The first step in solving our nationwide sleep crisis, pulmonary physician Khalid Eltawil, MD, believes, is recognizing the importance of a good nights’ sleep and vowing to make it part of your overall healthy lifestyle. Here are some tips from him and other experts:
★ Establish a sleep routine
“This means going to bed at the same time every night,” Dr. Eltawil explains. “Also getting up at the same time and creating rituals, such as meditating, deep breathing, reading, taking a bath or shower.” A pre-sleep routine lets the body know what’s coming. And that in turn regulates your circadian rhythms—key to healthy, all-night snoozing.
★ Clean sleep hygiene
Make sure your room is completely dark (not even a speck of light, according to Andrew Weil, MD), quiet and cool. Turn all electronic devices off; in fact, the UCLA Sleep Research Center suggests not even looking at a screen for two hours prior to bedtime. Open the windows. And do everything to make your bed comfortable to you, whatever that means. Feather beds, waterbeds, down comforters and pillows; just get cozy.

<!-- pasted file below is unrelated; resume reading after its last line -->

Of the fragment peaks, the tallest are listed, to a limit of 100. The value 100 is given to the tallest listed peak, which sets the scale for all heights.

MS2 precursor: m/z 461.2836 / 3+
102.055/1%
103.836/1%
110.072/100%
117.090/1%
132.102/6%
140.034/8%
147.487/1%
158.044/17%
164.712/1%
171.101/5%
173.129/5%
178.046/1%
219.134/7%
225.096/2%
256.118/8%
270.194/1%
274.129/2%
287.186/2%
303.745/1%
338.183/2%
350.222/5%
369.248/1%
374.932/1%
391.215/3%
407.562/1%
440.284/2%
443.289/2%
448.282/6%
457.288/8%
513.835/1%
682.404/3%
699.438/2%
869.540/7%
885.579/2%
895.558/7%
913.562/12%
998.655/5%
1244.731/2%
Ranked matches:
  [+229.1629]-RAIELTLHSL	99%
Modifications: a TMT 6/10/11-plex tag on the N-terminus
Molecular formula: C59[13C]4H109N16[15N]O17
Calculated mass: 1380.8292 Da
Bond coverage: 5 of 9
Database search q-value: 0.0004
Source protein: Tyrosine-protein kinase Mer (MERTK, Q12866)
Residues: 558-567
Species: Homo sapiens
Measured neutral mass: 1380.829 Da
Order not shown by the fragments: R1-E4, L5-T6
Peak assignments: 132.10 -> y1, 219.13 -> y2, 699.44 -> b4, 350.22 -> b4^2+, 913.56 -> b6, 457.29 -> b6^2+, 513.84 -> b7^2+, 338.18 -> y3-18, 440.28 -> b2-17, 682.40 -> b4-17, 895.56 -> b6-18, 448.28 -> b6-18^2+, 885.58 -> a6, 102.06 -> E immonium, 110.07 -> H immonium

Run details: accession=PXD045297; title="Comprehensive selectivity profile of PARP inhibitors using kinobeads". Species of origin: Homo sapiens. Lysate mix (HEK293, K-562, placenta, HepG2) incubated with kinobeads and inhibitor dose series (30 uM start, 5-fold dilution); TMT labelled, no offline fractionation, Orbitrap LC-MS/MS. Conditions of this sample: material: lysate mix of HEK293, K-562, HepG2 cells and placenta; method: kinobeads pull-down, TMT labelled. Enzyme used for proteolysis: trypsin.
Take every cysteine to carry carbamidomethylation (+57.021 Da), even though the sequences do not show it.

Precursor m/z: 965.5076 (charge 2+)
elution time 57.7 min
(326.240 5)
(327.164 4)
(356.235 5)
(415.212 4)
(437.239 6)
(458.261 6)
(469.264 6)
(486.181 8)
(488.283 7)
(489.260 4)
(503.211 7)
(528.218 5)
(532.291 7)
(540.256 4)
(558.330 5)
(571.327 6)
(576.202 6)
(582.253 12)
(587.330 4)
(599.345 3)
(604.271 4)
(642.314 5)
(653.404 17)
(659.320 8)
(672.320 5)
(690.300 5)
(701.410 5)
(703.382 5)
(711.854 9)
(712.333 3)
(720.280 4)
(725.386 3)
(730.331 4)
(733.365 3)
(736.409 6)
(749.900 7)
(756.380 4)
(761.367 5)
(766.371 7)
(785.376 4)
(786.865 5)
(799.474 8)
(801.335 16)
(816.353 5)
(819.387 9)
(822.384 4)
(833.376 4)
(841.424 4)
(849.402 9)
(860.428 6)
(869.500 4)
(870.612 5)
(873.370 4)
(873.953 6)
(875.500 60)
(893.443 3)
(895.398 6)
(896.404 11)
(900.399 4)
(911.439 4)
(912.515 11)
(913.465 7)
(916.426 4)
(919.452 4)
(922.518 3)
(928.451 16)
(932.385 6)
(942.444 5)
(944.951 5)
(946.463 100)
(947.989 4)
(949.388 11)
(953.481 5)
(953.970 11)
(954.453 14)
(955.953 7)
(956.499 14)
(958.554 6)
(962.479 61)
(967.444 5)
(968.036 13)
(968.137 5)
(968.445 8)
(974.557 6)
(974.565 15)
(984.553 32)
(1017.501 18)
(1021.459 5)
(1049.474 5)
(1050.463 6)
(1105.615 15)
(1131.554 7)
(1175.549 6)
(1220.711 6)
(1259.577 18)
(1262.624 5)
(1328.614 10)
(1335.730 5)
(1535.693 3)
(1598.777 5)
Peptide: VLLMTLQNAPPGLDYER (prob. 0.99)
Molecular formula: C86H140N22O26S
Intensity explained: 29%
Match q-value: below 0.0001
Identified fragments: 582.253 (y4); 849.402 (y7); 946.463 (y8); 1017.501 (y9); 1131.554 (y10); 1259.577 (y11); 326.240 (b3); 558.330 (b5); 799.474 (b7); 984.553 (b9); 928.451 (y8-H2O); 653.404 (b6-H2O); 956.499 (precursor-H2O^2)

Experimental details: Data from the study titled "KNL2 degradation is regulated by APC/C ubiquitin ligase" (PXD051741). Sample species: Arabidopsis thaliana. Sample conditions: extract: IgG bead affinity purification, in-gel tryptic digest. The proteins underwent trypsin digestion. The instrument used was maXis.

★ Avoid sleep saboteurs
Alcohol, tobacco, caffeine, and recreational and prescription drugs all can disrupt your somnolent efforts. “Alcohol becomes a problem because people get dependent on it. It does make you sleepy,” says Dr. Eltawil, “but then as it wears off, that disruption can keep you awake. Don’t ingest caffeine (coffee, tea, soda) after 2 p.m. It’s also best to avoid large meals just before bedtime, but have a light snack so that hunger doesn’t rouse you in the middle of the night.”
And the jury is out on how marijuana might change the stages of sleep. Research in the U.S. has not been allowed the past few decades, so it’s too early to say whether it helps or hurts.
Finally, try not to worry about not getting enough sleep. “Anxiety and stress are some of the biggest issues causing insomnia,” says Dr. Etawil, adding that if these tips don’t work, you should seek professional help. There are behavioral techniques such as relaxation and breathing exercises that a pro can teach you. It’s all about controlling your environment and setting the stage for a good night’s sleep.
Khalid Eltawil, MD is a member of Torrance Memorial Physician Network. He can be reached at 310-517-8950.